In order to get the upper hand when it comes to the right talent, you need to have a strategy to maximize the benefits of social media while minimizing its downsides. With general information being so easily obtainable, tracking deeper relationships can sometimes be the only thing helping you get a return call or email. Here are a few key things that a search firm can do:
Identify the critical data points for you and your clients. With so much more information available, it would be easy to get overwhelmed if you had to formally record everything you found out about a candidate throughout your search process. Define what matters and what doesn’t matter. By defining the critical data points that are important for your firm, you will enable your team to focus on the pieces of information that really matter.
Make sure your staff understands the payback. Capturing information for its own sake is not helpful. To build buy-in with your team, it will be important to stress why capturing a particular piece of information is important. For example, a researcher may be told to always capture who a candidate reports to and which people report to a candidate. This can take a fair amount of time to record, and without understanding the value of this information to a firm, may not be done consistently over time. On the other hand, if you are able to explain that by capturing this data the firm is able to more quickly develop candidates on future searches, shorten the time it takes to do references, and generate avenues to call into to pitch new business, it is more likely that this information will be maintained.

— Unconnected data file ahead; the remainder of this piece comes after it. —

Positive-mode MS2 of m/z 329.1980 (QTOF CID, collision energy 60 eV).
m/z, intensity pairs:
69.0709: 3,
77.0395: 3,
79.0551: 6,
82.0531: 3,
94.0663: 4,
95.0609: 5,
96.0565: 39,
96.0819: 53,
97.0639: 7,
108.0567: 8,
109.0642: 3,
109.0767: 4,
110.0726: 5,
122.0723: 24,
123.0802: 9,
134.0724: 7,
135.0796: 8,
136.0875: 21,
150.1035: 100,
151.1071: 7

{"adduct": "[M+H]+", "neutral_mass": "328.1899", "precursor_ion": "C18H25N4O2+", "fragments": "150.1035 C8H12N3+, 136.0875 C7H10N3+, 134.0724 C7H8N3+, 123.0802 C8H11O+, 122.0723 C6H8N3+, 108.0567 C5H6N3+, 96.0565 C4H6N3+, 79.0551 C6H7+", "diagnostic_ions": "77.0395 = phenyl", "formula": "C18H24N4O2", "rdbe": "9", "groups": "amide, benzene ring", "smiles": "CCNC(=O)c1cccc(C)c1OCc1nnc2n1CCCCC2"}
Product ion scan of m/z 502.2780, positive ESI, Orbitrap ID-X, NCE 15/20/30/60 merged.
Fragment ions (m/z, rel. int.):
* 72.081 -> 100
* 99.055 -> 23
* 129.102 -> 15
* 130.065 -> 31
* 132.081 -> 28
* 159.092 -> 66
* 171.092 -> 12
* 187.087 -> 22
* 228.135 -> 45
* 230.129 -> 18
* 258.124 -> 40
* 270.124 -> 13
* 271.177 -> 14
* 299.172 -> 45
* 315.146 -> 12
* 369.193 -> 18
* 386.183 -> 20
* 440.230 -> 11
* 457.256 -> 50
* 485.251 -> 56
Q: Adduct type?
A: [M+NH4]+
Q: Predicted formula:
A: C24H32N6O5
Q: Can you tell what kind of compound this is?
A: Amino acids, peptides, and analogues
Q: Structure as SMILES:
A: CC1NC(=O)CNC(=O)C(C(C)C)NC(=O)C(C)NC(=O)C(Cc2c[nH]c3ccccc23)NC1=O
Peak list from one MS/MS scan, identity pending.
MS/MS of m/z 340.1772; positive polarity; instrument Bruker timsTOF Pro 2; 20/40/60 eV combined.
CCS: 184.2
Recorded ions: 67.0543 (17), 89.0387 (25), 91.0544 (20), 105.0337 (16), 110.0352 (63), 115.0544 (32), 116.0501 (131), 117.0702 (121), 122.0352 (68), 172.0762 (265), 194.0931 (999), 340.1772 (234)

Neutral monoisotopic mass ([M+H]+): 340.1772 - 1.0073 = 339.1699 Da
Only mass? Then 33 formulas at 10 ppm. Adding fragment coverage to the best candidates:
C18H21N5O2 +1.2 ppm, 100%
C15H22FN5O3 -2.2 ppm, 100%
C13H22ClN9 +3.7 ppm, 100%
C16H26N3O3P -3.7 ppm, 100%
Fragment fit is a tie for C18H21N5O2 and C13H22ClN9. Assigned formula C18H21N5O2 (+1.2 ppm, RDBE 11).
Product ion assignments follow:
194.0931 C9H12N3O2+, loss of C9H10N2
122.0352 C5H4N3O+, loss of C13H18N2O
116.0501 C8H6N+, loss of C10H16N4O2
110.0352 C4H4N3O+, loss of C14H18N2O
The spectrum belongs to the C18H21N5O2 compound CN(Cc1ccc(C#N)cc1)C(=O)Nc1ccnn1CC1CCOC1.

Deepen your relationships from the data you have already captured. Do not let your data become stale; create communications unrelated to a search. Enhance your referral network and candidate pool through email marketing campaigns. This will provide your firm with more personal, dedicated relationships with candidates, sources and clients.
Remember where the real value lives. What is most valuable to your clients is the information that is not publicly available. The most treasured data you provide can only be uncovered through your trusted relationships.
While the rise in online information has significantly changed the identification, prioritization and even the timeline of some searches, what has stayed constant is the need for a trusted partner to help analyze, guide and deliver it.
Assimilating all of this information that you have unveiled during your executive search process will contribute directly to your firm’s unique value proposition.
Encore is a relationship-based platform. One of Cluen’s core components to its executive search product is the Relativity tool, which allows you to capture proprietary data such as referrals, team connections, board associations, social circles and more. You probably already have this data flowing through your office, but may not be capturing it in a way that will be useful later. Relativity saves time in recording these details, and each additional piece helps you ‘connect the dots’ across all of your other knowledge. Quick access to this information is extremely helpful during an executive search and can help you validate your candidates as well as unearth new ones.